30 October (Safety Records)
By Josh Hughes
an elemental symbol within an agreed set of symbols, intended to represent a readable character for the purposes of writing and thereby expressing thoughts, ideas, and concepts. As such, glyphs are considered to be unique marks that collectively add up to the spelling of a word, or otherwise contribute to a specific meaning of what is written, with that meaning dependent on cultural and social usage.
The debut album by Chicago electronic outfit Avvenir opens with swelling synths akin to a 1990’s contemporary art gallery or the latest Wild Beasts single. The track, titled “Magenta”, sets up the album’s continual themes of human connection and relatability, and it’s an immediate highlight. Joel Ebner (also of City States and Contretemps) understands very clearly that there is always a fluid interaction between that of the natural and authentic with that of the mechanical and recreatable. Sometimes, more often than we think, the two go hand in hand.
The opening techno glitz of “Magenta” gradually shifts and distorts the musical complexities that lie hidden within it, ultimately leaving the listener with a beautifully melodic tantrum. As with tracks like “Univers” later on Glyphs, it begins to dissect itself and throw around sonic glitches, contorted snares, and pitched up percussion. It is important that all of this goes on around Ebner’s central melodies, because the songs never lose footing amidst their impending chaos.
Ebner continually draws heavily from prolific 90’s artists like Aphex Twin, but the result is more of an homage than a rehash. In this way, Glyphs finds itself rooted in a lost path of electronica that conjures images of Y2K, the birth of the yuppy, fluorescent lighting, and office desks. Twenty years removed from the onset of this music, Avvenir allow a fresh look at experimental techno by revitalizing the significance of communication. The tracks all have strong imprints of something created by a living individual, but they embrace and experiment with heavily industrial sounds without criticizing them.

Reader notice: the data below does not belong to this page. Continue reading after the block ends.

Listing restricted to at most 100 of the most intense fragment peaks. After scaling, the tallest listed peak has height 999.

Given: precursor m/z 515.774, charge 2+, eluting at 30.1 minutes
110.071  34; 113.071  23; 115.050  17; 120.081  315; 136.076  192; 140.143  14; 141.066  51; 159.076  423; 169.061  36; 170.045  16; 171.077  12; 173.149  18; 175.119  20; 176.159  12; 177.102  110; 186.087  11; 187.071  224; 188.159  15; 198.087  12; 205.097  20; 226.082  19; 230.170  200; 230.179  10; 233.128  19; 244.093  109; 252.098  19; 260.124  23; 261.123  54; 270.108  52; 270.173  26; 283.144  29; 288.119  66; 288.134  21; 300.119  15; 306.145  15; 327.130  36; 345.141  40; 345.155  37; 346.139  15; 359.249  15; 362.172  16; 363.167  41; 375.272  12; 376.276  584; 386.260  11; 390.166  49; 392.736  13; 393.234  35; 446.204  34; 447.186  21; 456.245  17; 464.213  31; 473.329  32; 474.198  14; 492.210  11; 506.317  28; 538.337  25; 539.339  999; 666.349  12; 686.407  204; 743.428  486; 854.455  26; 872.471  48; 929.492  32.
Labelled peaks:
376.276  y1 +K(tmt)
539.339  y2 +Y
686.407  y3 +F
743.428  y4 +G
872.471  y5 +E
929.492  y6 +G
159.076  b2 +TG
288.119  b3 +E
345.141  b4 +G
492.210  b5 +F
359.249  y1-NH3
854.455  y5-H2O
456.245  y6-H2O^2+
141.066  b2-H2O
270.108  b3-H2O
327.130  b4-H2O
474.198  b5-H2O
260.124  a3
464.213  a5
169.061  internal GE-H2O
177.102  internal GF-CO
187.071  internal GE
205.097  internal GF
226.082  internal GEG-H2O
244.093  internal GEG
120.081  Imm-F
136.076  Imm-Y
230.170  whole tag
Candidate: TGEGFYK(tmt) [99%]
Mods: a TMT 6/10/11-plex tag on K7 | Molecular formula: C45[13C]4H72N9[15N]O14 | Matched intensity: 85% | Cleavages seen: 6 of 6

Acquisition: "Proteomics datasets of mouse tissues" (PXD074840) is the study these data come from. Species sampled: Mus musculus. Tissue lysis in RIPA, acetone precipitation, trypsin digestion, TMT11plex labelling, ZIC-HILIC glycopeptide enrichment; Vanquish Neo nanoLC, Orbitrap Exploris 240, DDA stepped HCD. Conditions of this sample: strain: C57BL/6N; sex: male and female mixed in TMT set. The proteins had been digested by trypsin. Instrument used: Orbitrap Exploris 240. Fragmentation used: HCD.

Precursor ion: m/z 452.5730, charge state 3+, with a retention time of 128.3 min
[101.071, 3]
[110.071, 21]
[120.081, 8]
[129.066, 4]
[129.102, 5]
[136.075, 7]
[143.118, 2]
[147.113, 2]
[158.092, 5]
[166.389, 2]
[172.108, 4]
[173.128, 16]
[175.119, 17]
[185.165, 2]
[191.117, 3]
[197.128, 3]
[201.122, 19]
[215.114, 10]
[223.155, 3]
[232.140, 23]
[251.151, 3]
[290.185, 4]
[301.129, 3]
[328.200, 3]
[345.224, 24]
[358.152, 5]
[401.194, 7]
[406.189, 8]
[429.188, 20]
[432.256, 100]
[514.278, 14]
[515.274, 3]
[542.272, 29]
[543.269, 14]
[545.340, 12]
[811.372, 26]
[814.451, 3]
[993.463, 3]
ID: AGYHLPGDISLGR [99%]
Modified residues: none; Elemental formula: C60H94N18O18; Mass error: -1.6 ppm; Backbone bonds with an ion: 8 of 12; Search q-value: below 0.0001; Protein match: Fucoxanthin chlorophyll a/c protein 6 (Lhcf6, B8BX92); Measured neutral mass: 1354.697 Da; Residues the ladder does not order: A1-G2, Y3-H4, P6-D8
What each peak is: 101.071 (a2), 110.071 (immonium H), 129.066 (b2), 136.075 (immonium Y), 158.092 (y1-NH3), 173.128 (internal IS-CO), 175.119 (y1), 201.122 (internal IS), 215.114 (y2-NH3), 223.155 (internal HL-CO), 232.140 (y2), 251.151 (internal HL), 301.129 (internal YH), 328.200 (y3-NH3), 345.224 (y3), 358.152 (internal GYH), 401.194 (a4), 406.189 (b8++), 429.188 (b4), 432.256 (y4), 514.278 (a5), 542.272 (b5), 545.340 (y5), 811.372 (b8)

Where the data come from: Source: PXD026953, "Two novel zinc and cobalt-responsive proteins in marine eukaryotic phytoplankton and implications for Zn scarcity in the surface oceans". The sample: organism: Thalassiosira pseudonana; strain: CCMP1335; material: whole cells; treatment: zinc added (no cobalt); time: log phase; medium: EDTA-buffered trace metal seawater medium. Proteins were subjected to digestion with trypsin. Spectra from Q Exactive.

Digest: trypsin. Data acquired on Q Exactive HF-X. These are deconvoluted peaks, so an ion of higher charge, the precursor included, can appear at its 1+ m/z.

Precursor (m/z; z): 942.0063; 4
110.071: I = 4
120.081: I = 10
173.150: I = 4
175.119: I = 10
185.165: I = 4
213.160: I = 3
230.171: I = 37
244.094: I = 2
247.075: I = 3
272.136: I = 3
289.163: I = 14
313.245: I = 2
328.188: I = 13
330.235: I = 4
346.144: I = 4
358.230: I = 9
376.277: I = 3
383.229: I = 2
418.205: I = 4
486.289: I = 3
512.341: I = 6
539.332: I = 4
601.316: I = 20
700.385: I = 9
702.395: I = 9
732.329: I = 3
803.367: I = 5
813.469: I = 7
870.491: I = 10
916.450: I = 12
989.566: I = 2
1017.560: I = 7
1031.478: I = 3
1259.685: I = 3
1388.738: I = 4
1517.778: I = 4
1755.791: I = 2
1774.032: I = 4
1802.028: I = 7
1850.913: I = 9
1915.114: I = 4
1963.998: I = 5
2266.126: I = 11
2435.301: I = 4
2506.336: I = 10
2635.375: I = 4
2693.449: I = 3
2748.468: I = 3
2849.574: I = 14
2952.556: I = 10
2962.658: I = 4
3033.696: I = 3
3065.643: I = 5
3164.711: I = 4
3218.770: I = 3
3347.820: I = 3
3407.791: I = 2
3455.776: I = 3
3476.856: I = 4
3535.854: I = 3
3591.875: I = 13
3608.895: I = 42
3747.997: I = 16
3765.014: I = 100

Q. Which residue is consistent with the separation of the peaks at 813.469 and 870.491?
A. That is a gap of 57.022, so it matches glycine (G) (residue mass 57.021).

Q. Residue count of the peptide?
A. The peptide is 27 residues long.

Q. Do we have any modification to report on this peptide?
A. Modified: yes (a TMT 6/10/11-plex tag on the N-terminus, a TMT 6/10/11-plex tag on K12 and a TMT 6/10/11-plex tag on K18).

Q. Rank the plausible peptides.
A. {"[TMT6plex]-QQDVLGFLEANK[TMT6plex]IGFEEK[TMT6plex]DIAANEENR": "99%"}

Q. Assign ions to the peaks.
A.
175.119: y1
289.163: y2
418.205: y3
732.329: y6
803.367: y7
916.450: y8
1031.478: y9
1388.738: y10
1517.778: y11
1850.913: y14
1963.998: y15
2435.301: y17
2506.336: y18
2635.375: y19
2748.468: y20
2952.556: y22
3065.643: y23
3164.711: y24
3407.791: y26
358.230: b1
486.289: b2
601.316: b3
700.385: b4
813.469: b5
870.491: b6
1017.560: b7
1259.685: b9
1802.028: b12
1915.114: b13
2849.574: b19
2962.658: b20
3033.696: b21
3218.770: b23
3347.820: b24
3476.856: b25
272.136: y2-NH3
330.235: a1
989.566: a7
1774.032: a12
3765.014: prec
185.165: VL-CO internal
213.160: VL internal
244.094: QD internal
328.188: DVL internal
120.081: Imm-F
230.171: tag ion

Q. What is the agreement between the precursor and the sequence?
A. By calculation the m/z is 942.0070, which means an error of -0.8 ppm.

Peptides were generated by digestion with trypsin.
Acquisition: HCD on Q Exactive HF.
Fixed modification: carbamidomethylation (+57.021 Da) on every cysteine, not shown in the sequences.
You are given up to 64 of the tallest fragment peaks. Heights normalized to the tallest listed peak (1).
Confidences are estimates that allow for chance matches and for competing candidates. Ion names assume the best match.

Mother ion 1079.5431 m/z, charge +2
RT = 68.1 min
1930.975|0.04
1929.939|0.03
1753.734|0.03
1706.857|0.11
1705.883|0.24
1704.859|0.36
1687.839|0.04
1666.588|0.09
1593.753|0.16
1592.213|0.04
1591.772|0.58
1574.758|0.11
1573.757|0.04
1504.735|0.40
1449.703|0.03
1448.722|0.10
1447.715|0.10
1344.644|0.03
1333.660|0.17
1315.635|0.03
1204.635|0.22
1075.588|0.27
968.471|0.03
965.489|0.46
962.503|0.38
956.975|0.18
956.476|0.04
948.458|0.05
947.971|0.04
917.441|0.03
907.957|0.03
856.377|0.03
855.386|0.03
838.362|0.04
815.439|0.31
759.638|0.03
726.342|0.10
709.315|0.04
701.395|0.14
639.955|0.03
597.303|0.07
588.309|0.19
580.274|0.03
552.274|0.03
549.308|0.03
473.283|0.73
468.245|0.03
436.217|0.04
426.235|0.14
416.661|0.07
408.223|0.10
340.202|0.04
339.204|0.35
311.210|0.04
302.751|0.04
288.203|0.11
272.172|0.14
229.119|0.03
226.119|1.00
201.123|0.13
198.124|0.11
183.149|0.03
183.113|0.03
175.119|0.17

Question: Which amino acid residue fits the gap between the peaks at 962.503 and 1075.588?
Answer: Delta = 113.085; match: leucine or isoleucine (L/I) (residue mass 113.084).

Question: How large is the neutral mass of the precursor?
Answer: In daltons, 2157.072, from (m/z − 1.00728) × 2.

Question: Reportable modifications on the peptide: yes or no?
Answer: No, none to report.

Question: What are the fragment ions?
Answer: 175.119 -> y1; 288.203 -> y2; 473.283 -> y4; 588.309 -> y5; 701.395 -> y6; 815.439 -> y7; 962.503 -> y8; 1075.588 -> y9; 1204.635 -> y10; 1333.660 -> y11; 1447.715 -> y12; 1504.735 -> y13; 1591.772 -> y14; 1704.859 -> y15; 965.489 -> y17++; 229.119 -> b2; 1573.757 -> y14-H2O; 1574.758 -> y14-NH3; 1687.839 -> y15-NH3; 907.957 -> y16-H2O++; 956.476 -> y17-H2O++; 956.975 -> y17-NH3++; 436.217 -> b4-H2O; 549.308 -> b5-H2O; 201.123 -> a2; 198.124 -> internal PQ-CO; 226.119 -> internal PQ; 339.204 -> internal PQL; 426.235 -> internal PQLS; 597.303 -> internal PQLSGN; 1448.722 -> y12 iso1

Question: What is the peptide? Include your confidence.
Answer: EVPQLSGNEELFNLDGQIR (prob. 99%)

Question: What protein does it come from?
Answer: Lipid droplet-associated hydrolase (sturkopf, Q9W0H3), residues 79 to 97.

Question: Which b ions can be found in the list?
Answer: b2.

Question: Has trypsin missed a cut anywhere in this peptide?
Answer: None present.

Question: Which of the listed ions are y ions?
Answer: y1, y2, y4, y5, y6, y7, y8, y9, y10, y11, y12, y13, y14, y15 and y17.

Without any lyrics, the album centralizes ideas of communication and language– hell, the album cover is a jumbled mix of actual glyphs, and all the track titles refer to font type, modernism, or computer languages. Even the phonetically pleasing “Magenta” when taken in context with the rest of the album comes across as artificial; by the time “PostScript” comes around, Glyphs’ commentary on the “modern” world is in full swing. Maybe it’s more about the “post-modern” world, or the “post-post-modern” world. You get the overall idea.
Taken as a whole, Glyphs is a technically impressive feat, and with appropriate headphones, also an audio engineer’s dream. Ebner takes some cues from contemporary artists like Andy Stott and even Arca, who both utilize the divide between manmade and artificial to its fullest extent. Glyphs constantly sounds amazing, and the idea behind the content is interesting enough to fill a whole album without any spoken language. Certain tracks like “Late Modern” verge on luxurious with its seven minute running time, but moments like this never detract from the overall statement or the consistently strong melodies. By the time “Für Immer” arrives at the end of the album, the beats have dropped out completely and we’re left with a haunting array of synth chords and arpeggios. While not an exhausting listen, the song is a necessary break from the rest of Glyphs, and gives the listener a few minutes of introspection before they’re fully dragged out of Ebner’s world of machines and MIDIs.
Fave Tracks: “Magenta”, “Prepress”, “Für Immer”